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So what did Clemens do with his money instead?
He writes that the “next day lent five thousand of it on an unendorsed note to my friend who was going to go bankrupt three days later.”
Ironically, Samuel Clemens would go on to be one of the first private citizens in the world to own a telephone.
Clemens laments about missing the opportunity to invest years later, writing:
The young man couldn't sell me any stock but he sold a few hatfuls of it to an old dry-goods clerk in Hartford for five thousand dollars. That was that clerk's whole fortune. He had been half a lifetime saving it. It is strange how foolish people can be and what ruinous risks they can take when they want to get rich in a hurry...
We sailed for Europe on the 10th of April, 1878. We were gone fourteen months and when we got back one of the first things we saw was that clerk driving around in a sumptuous barouche with liveried servants all over it – and his telephone stock was emptying greenbacks into his premises at such a rate that he had to handle them with a shovel.
If there are lessons to be found for investors here, they're this: First, don't loan money to friends who are going bankrupt with the expectation of getting paid back. That's pretty much a given.
And of course, there's much to be said about opportunity costs in Twain's telephone tale.
But I think another lesson here is that investors are sometimes going to miss big opportunities in speculative markets.
It's going to happen to every investor. And we will regret it later. But it's something we should just accept: We can't (or really don't want to) take part in every opportunity.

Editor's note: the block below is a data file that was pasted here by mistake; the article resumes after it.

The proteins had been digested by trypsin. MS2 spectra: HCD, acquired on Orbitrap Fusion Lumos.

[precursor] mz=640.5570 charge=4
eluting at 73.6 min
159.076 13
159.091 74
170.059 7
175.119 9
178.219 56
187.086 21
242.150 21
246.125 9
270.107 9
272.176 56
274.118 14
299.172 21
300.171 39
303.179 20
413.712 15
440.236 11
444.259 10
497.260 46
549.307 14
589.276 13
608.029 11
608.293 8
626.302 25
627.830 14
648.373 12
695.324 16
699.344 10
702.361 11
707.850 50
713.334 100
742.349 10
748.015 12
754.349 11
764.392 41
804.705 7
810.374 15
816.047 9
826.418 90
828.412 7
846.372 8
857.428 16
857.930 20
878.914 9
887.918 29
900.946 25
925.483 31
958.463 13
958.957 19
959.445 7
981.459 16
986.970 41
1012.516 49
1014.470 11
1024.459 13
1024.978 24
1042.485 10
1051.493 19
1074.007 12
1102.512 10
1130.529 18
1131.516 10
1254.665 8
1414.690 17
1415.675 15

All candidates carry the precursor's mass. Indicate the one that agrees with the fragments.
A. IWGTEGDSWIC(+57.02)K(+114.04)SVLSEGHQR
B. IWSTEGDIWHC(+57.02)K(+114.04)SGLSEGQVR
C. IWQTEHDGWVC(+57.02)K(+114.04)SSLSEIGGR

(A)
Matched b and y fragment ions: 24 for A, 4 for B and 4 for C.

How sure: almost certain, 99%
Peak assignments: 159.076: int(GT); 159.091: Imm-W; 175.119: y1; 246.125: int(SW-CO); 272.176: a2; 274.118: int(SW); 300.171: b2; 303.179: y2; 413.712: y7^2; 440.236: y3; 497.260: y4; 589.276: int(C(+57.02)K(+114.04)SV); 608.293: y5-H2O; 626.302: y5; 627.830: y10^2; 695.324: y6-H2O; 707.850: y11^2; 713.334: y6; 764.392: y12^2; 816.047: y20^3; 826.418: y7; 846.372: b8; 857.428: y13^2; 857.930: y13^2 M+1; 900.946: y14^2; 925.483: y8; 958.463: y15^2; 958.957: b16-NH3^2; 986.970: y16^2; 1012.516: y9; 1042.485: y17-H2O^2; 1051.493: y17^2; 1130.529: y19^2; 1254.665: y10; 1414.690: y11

So it's important to take part in the right opportunities.
In short, investors need to be selective with risks. Consider investing like driving...
Whenever you're driving, you're naturally taking a risk. But sometimes (probably often) you take selective risks to get you to where you're going faster or just out of convenience: You speed a little, roll through stop signs, don't use your blinker, etc. But you probably don't do any of this all the time.
You take selected risks when driving. You could take wild risks. You could drive 100 mph on the highway. And you could probably run through most red lights without much of a problem. That would potentially get you to your destination much faster. But you're probably not going to do anything like that because the risk of wrecking the car is too high.
Of course, there are no free lunches. And all investment involves risk. But you don't have to take wild risks.
Be smart with the money you risk. You worked hard for it.
Until next time,
As an editor at Energy and Capital, Luke’s analysis and market research reach hundreds of thousands of investors every day. Luke is also a contributing editor of Angel Publishing’s Bubble and Bust Report newsletter. There, he helps investors in leveraging the future supply-demand imbalance that he believes could be key to a cyclical upswing in the hard asset markets. For more on Luke, go to his editor’s page.